Some interesting features about parking:
- Typically, car owners spend an average of 10-15 min looking for parking on the street
- While parking is free or cheap in most places (at least in India), there is a cost in terms of lost time and uncertainty of finding a suitable parking space
- As in most informal fragmented markets, ‘jugaad’ (workaround) solutions exist at the local level – e.g. many offices lease space from empty or unused properties OR buildings with offices and commercial spaces use the available parking at complementary timings etc.
So, why is parking seen as a fundamental challenge in the urban landscape?
Scourge of free parking – The perception that parking should be mandatorily provided and for free is regarded by most experts as the biggest challenge to reforming the parking sector. Ironically, free or highly subsidised parking is free only for the immediate user of the service. There are significant social costs to the neighbourhood, to commercial establishments in the vicinity – both direct (having to pay for their own private parking) and indirect (lost business from customers who never visited due to lack of parking), the city (congestion, lost productivity and loss of economic activity) and of course the general chaos that impacts all of us as we find our way to an office meeting, to the store, or to a restaurant.
Alternatives that could address this issue:
The most obvious solution is public transport. However, public transport is unlikely to fully curb the aspirations of an emerging middle class to own their own vehicle. Auto sales projections for the coming decade bear this out. Owning a vehicle is not just about aspiration; it has utility in providing greater control over one’s mobility and privacy. Another rapidly emerging alternative in recent years has been organised cab aggregators. The emergence of alternative forms of mobility will change the usage of a personal vehicle but is unlikely to stop the growth of private vehicle ownership for the foreseeable future. With a private owned car remaining stationary for 90% of the time and space a major constraint, parking remains a growing challenge across the urban landscape.
What will it take to organise the parking sector?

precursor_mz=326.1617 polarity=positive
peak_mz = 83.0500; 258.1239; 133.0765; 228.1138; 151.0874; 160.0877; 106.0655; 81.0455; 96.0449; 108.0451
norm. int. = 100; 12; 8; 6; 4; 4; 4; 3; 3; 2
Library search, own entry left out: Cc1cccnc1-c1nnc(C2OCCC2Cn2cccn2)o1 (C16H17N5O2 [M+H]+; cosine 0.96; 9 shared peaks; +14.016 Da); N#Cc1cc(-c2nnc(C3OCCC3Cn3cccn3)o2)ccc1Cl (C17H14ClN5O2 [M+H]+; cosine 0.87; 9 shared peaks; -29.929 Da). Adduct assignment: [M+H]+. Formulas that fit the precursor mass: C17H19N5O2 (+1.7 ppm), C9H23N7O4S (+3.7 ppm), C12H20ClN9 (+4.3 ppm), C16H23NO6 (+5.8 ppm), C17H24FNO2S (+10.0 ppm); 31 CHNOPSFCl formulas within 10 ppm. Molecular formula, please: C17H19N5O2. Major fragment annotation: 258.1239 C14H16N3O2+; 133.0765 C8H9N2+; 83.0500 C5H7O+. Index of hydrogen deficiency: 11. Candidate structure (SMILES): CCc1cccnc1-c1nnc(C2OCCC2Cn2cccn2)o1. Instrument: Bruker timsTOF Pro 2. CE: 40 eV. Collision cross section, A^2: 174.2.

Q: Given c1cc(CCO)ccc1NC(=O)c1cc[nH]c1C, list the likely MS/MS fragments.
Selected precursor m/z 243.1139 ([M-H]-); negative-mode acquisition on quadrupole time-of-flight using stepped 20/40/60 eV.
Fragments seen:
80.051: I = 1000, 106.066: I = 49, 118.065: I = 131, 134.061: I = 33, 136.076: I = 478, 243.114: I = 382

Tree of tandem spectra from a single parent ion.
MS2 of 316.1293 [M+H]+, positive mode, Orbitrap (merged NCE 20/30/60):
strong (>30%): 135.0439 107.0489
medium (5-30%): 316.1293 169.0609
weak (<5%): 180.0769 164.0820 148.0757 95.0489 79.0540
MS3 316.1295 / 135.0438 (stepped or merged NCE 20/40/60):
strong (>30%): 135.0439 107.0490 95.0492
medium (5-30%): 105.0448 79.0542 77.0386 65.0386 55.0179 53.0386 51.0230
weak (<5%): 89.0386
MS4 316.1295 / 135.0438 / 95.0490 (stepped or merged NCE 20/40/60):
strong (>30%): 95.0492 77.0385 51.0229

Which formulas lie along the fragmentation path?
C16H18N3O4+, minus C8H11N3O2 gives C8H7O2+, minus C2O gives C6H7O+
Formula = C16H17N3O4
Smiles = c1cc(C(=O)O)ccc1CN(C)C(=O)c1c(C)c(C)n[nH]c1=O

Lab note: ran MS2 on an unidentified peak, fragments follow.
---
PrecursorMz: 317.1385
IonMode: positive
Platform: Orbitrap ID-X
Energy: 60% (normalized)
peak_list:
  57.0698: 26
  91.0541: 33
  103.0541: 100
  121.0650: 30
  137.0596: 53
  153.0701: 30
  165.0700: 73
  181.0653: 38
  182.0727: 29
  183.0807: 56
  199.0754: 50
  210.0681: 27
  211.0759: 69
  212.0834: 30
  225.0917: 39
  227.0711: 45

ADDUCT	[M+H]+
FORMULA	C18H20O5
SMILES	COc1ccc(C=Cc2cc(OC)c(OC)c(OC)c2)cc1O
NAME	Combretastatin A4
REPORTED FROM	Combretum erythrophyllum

In a scenario of increased vehicle ownership and inability of cities to cope with increased supply of vehicles, addressing the parking challenge will move up the priority list. At the same time, the rise of ‘not in my backyard’ (NIMBY) from local communities (both residential and commercial) that we see emerging over the course of our own work shows the growing barriers to the indiscriminate use of on-street parking. While the potential opportunity appears straightforward, there are high barriers to overcome in building an effective infrastructure solution. Any presumption that a centralised solution by government fiat – especially in terms of providing infrastructure – will address the problem fails to fully comprehend the diffused nature of the problem. We see the path to addressing the parking challenge through tackling three key factors that influence the sector:
Parking inventory supply: Lack of quality and timely inventory
The most significant challenge faced by parking users is the non-availability of adequate appropriately priced inventory. Bridging information asymmetry on parking availability would bring about market driven pricing and allow the introduction of features such as advance booking. The opportunity to make money from parking on under-utilised real estate for short periods provides incentives to bring on board additional supply, creating a dynamic market and brings in greater efficiency in the way we manage our urban spaces.
Making the economic case with users: Competing with free
The clearest way to competing against ‘free’ parking is through superior customer experience, high quality products, and a compelling range of product/service offerings. The greater opportunity in the long term is to transform parking from a capital asset to a pay-per-use model. This lowers lease rental costs for businesses while for home owners this could mean that they no longer need to incur the huge upfront cost of purchasing car parks and instead rent for as long as they need it. This model also helps in better revenue realisation for the inventory holder.
Addressing the dual challenge: Localized density and scalable network
In densely packed and parking space constrained cities, there is a need to innovate on creating additional parking inventory. At ValetEZ, we envision a decentralised network model of parking lots, bringing new (and dynamic) inventory onto the market and manage them through the effective use of technology. This model will address the core concerns of security and reliability to develop a scalable network. With the right economics, property owners with spare spaces and inventory can participate on a platform similar to a managed marketplace.
Use of technology to manage parking spaces has largely focused on smart parking solutions in private parking spaces or aggregating existing parking inventory. However, countries with major space constraints and growing automobile markets pose a different parking challenge and require a solution more suited to their unique needs.
A parking solution that is scalable and replicable can be built on the base of a Parking Technology Stack – a series of technology driven tools and processes that help in the creating an ecosystem for both inventory holders and customers. Such a tech stack would comprise of several layers of solutions and toolkits for inventory development, space management, security, pricing and billing systems, add-on services all integrated on a open platform. This parking technology stack would help provide an ecosystem with common standards and tools to manage a dynamic decentralised network and provide a high degree of standardisation for parking users.